By JACOB HEILBRUNN
The New York Times, October 29, 2010
A SKEPTIC’S CASE FOR NUCLEAR DISARMAMENTBy Michael E. O’Hanlon174 pp. Brookings Institution Press. $26.95
In “A Skeptic’s Case for Nuclear Disarmament,” Michael E. O’Hanlon, a defense analyst at the liberal Brookings Institution who has attracted much controversy on the left for supporting the Iraq war, joins the debate. O’Hanlon expertly unravels the myriad threads of the often abstruse disputes about nuclear weapons and disarmament. He seeks to chart a middle ground between the nuclear abolitionists and the proponents of retaining the bomb in perpetuity. His solution is to advocate full dismantlement — but only if the United States and other major powers can reconstitute nuclear weapons rapidly if, say, menaced by a foreign foe who had secretly kept them. Like many attempts to cope with the problem of nuclear proliferation, however, O’Hanlon’s proposal is unpersuasive. His book is better at outlining the problems surrounding disarmament than at solving them.
According to O’Hanlon, pushing for disarmament without retaining the right to reconstruct nuclear weapons is sheer utopianism. He also notes that no major power is about to defer to the United Nations Security Council for authorization to rebuild these weapons. So he suggests the creation of a “contact group for each country that wishes to preserve the right to build or rebuild a nuclear arsenal under extreme conditions.” But this defies credibility. What commander in chief would ever put America’s national security in the hands of a “contact group”?
Still, as O’Hanlon sees it, one advantage of pushing for disarmament is simply that it might promote more general enthusiasm for arms reduction. “Tired of incrementalism,” he states, “the American public has long since lost its real interest in arms control.” But did it ever have any such interest in the first place? O’Hanlon himself doesn’t seem to have all that much interest in full disarmament.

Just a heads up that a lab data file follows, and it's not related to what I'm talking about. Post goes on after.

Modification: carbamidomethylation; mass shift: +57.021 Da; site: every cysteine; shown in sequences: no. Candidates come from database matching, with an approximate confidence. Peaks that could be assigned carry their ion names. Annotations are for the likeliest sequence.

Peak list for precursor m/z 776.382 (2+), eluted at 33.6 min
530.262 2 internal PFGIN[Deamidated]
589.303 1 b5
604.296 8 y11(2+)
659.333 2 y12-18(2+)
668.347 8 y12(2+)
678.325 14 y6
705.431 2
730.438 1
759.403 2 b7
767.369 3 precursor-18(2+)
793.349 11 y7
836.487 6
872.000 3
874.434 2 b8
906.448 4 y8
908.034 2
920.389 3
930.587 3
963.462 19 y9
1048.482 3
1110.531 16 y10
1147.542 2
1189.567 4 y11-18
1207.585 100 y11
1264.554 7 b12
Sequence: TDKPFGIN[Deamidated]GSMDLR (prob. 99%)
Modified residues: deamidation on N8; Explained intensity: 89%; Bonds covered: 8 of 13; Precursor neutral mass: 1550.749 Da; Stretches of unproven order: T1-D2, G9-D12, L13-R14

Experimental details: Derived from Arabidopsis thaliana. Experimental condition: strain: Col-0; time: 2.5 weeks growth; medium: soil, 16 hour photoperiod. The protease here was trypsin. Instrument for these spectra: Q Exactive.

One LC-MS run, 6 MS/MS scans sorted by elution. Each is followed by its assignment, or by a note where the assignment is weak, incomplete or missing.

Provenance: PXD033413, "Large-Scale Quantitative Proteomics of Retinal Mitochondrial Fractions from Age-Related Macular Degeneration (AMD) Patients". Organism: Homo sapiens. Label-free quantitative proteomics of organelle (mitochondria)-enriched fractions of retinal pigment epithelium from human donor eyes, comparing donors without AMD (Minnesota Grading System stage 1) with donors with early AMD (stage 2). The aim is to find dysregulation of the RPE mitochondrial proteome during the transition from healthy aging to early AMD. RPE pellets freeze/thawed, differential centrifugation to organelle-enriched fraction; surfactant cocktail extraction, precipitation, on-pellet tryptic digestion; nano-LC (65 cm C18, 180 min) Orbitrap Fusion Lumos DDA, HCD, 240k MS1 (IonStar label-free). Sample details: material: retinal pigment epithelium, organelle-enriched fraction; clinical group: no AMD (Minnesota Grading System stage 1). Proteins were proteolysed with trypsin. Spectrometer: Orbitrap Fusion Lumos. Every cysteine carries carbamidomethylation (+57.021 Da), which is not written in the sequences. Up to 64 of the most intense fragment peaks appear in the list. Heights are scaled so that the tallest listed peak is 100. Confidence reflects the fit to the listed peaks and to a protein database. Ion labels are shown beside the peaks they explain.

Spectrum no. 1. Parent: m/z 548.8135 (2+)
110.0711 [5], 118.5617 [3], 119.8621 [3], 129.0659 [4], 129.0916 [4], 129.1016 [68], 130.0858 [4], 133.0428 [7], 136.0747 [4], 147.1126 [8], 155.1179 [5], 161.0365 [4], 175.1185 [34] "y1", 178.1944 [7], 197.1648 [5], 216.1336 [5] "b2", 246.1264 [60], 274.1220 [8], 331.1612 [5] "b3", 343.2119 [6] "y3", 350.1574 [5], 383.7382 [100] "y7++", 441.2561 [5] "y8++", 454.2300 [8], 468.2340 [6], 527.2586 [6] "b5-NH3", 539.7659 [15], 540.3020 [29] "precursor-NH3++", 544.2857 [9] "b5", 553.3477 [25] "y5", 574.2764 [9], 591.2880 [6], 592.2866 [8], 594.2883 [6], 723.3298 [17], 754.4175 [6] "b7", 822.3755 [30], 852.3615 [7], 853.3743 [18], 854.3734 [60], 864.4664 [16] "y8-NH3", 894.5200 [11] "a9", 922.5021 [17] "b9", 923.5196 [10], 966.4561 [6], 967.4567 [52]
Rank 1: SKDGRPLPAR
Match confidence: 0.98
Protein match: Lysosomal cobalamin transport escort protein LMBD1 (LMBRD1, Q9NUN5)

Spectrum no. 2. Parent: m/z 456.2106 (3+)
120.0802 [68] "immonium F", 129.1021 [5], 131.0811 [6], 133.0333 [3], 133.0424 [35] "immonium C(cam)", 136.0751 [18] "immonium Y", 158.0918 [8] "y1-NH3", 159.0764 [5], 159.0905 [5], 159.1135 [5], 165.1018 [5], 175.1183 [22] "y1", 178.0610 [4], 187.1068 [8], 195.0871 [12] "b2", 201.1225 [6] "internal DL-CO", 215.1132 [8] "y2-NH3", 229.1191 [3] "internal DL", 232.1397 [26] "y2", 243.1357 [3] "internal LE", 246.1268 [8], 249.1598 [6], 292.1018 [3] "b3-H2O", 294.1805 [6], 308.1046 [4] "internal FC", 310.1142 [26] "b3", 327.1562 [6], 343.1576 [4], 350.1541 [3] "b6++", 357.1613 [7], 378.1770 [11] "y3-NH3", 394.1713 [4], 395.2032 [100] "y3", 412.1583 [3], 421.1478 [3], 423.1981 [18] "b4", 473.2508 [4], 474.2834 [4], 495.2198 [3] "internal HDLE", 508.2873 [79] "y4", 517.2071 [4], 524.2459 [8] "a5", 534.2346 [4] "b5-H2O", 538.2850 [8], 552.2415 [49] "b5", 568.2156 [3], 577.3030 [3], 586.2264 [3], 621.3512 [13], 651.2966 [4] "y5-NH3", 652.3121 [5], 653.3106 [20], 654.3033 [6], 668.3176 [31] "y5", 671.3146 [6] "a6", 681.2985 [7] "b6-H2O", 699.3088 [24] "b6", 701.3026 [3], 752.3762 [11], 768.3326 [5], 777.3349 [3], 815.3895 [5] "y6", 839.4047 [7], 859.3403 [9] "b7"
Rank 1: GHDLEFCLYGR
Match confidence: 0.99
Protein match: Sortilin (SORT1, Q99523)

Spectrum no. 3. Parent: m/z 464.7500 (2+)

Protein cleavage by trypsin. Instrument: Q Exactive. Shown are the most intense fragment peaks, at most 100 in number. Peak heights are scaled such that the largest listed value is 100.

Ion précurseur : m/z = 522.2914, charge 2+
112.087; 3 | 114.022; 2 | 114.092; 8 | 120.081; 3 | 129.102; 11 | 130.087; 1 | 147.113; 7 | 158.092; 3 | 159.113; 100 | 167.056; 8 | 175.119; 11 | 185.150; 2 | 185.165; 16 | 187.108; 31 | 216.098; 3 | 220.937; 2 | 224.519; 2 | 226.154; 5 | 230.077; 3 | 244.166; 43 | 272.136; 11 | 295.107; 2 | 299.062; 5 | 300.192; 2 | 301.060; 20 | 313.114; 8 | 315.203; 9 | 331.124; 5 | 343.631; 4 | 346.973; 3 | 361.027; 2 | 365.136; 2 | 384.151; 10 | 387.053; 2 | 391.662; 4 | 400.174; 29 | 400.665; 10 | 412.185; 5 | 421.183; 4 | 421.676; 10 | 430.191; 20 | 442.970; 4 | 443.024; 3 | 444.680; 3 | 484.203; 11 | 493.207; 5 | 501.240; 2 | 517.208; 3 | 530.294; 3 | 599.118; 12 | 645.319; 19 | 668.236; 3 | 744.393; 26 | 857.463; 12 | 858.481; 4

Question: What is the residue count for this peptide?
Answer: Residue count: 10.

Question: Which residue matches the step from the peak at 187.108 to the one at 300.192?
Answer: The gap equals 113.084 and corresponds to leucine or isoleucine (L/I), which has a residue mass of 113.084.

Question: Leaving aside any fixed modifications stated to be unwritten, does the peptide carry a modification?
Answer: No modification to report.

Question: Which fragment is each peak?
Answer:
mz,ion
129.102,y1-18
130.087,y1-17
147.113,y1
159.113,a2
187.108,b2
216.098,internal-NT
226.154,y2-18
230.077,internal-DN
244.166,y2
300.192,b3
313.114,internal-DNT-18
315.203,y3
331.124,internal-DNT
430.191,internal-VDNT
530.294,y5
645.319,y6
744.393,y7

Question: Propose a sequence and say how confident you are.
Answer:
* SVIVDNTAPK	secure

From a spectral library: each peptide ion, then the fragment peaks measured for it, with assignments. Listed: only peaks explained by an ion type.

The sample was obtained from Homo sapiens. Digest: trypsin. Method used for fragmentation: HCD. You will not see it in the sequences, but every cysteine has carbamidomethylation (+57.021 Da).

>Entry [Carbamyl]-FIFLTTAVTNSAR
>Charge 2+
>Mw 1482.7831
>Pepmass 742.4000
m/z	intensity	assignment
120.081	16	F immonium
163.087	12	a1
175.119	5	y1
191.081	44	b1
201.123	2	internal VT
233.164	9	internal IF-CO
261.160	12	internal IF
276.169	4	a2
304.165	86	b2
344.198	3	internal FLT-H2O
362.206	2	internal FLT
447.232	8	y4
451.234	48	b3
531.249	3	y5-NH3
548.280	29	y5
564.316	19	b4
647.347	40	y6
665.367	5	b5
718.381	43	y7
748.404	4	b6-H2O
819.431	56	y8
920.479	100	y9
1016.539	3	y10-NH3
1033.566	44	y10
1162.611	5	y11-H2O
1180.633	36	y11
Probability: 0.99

His suggestion is that the United States should pursue a rather Machiavellian policy: On the one hand, it should “endorse a nuclear-free world with conviction.” On the other, “it should not work to create a treaty now and should not sign any treaty that others might create for the foreseeable future.” Only when Iran, North Korea, the status of Taiwan and Kashmir, and a host of other issues are settled will the great powers be able to cooperate on moving toward a world truly free of nuclear weapons. Of course, setting world peace as a precondition for nuclear disarmament is tantamount to saying it will never occur.
Even the act of disarming, O’Hanlon notes, could throw America’s relations with its allies into turmoil. Japan continues to rely on American nuclear assurances. So does Europe. In short, the American nuclear umbrella extends far and wide — indeed, Secretary of State Hillary Clinton suggested last year that a “defense umbrella” now extends to shield Middle East states like Saudi Arabia from a potential Iranian strike.
Rather than seeking the utopian dream of ridding the world of nuclear weapons, keeping a small arsenal on hand as a deterrent is far more likely to preserve the peace than abandoning them completely. The fundamental problem is that nuclear weapons are not the source of international tensions but an expression of them.